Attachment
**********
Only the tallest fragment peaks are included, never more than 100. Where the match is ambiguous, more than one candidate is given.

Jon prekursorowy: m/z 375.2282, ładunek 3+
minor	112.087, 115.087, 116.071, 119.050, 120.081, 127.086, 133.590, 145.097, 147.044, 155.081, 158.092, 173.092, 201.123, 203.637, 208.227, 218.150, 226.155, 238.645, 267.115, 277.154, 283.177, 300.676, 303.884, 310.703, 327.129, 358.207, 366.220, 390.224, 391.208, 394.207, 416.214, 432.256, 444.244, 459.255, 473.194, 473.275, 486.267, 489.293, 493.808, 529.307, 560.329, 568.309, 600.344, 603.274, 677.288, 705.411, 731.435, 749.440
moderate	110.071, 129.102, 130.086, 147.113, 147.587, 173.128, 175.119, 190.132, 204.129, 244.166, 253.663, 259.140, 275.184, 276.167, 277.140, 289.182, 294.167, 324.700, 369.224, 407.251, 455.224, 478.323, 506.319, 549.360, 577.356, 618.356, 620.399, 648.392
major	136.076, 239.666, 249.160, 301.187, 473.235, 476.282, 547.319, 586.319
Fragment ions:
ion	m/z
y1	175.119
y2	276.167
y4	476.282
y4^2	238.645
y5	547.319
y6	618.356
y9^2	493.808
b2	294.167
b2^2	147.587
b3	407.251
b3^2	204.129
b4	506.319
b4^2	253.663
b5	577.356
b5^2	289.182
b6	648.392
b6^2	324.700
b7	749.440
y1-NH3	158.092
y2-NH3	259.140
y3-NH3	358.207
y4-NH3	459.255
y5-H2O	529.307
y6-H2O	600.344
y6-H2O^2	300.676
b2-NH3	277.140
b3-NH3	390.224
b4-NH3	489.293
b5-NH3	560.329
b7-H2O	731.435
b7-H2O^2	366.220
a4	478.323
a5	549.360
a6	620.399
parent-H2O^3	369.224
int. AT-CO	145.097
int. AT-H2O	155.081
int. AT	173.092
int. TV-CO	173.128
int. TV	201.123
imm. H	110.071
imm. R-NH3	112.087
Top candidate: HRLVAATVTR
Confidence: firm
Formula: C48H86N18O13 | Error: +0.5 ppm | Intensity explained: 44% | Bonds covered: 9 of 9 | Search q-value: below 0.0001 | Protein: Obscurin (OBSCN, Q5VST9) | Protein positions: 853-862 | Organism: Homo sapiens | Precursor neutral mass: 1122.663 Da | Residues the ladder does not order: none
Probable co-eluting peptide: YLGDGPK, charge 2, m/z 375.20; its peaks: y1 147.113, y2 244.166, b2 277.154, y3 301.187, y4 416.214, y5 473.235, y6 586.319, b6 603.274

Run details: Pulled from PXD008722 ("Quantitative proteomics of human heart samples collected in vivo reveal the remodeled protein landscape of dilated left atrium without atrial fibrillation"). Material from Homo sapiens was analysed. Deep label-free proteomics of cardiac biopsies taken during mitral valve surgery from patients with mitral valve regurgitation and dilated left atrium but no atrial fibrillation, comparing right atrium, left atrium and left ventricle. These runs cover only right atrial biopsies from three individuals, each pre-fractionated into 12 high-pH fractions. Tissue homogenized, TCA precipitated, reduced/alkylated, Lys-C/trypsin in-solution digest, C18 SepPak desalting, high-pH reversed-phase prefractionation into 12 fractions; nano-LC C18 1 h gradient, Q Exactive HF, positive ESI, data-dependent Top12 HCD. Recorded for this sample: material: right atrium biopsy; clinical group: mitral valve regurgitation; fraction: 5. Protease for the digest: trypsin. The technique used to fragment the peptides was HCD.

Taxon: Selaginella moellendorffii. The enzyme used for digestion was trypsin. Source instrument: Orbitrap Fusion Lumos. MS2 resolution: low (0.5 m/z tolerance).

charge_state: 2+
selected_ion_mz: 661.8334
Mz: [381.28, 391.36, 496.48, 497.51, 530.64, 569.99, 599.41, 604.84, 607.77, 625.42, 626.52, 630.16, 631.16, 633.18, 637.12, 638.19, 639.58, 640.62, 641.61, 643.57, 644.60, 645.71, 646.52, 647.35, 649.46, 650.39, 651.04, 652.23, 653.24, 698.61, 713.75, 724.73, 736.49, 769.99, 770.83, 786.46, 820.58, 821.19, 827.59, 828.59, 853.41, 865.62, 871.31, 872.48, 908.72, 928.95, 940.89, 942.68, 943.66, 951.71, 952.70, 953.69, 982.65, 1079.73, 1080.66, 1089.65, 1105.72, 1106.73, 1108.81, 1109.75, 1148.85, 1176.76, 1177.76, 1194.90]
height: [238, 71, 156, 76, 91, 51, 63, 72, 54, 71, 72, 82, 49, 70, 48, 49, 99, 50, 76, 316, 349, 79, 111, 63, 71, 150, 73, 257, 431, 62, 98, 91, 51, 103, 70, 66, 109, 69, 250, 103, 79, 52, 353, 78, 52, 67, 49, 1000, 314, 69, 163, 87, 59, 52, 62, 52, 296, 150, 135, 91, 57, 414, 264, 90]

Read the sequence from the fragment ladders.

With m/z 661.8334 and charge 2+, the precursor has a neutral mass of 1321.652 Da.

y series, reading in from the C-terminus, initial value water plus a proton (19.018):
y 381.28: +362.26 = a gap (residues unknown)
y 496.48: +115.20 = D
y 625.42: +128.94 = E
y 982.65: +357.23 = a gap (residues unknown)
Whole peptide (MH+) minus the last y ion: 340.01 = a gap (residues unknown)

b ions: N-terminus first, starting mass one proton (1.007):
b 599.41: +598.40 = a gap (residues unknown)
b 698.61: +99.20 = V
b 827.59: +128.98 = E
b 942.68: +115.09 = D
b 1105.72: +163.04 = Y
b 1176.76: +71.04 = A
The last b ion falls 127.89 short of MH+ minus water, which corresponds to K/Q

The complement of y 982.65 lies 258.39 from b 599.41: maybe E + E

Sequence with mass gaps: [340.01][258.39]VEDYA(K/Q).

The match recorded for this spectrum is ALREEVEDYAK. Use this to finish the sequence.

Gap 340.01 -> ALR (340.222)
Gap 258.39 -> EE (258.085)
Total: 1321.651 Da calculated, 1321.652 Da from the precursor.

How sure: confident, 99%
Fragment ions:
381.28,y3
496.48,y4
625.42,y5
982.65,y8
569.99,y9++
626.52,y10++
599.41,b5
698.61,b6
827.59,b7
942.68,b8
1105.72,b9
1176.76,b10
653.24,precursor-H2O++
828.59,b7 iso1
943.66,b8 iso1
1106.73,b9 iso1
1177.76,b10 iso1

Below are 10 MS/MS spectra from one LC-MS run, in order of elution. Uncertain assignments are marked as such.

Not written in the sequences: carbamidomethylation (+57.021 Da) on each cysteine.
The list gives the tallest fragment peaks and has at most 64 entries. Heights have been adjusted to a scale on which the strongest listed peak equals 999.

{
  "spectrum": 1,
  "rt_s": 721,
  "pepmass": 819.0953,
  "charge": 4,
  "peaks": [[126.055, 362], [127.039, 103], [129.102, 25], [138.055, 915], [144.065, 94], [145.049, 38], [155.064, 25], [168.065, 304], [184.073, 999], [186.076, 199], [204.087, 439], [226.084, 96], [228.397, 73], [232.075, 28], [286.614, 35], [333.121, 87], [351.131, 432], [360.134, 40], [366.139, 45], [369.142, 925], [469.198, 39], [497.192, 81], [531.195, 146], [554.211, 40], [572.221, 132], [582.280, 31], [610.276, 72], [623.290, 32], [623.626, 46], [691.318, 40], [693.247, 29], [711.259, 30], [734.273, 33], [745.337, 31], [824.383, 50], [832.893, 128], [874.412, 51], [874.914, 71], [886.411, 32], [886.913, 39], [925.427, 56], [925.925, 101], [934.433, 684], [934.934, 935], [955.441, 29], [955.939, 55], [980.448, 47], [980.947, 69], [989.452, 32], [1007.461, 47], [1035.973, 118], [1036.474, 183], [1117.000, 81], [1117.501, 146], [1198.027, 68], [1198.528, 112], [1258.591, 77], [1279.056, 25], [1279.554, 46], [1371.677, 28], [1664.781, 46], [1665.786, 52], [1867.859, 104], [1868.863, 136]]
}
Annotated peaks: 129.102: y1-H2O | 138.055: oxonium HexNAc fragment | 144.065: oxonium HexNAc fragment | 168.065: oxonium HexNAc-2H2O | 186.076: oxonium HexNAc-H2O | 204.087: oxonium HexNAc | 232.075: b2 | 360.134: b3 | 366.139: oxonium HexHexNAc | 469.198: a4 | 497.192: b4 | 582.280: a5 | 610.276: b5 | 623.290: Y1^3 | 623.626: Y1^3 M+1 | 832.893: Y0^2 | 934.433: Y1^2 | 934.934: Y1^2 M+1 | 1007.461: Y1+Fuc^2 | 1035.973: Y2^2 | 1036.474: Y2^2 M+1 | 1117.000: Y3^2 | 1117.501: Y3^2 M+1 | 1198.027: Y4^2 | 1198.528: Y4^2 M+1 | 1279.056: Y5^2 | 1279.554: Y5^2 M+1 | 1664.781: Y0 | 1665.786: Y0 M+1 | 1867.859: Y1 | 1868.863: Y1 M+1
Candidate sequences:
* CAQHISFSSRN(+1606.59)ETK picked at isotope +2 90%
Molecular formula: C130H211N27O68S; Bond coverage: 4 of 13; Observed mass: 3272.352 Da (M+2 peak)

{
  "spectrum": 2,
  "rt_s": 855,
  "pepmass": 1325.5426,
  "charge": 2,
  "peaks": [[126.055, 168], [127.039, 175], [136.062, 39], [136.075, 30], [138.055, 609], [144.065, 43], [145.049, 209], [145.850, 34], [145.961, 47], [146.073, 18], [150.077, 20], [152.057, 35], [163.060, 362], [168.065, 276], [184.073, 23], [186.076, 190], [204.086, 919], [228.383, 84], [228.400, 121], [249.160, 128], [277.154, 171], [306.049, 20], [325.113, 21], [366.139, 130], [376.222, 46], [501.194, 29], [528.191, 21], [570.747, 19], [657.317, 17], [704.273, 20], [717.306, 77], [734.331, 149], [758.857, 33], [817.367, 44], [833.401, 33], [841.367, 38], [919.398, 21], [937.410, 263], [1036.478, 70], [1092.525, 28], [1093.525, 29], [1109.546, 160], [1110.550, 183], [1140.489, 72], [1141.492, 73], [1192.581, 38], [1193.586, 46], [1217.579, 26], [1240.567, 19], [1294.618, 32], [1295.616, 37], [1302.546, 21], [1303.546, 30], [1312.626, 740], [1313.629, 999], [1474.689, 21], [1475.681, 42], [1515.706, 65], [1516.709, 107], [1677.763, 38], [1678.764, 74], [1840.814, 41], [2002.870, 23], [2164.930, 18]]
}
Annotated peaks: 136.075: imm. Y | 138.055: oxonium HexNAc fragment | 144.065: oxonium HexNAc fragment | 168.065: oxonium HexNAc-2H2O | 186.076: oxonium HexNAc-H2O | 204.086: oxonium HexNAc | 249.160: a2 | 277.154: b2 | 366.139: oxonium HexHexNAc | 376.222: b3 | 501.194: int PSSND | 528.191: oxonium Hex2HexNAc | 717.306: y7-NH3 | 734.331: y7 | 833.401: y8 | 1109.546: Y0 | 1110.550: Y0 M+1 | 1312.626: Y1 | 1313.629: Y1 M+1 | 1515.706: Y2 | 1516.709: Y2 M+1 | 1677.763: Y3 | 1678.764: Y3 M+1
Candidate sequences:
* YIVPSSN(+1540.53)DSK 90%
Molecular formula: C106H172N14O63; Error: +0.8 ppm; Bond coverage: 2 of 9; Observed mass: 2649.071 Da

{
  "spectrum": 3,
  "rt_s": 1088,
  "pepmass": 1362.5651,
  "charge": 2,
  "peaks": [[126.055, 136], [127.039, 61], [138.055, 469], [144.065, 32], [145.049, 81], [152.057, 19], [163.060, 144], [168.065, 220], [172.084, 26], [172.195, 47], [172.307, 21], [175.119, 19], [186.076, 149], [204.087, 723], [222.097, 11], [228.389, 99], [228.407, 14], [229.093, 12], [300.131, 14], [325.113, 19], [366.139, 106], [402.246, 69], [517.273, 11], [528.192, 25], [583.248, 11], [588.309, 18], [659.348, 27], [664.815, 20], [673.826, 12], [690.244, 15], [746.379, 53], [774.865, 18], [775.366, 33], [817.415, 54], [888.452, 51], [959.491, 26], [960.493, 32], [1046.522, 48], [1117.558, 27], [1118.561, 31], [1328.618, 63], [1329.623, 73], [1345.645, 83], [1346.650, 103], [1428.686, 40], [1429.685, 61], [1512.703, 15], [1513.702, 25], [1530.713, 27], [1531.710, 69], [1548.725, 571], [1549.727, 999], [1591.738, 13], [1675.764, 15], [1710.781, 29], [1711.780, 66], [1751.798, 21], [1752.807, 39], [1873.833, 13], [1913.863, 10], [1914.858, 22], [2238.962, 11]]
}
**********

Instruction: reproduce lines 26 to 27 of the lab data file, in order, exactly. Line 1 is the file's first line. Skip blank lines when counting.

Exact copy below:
y1-NH3	158.092
y2-NH3	259.140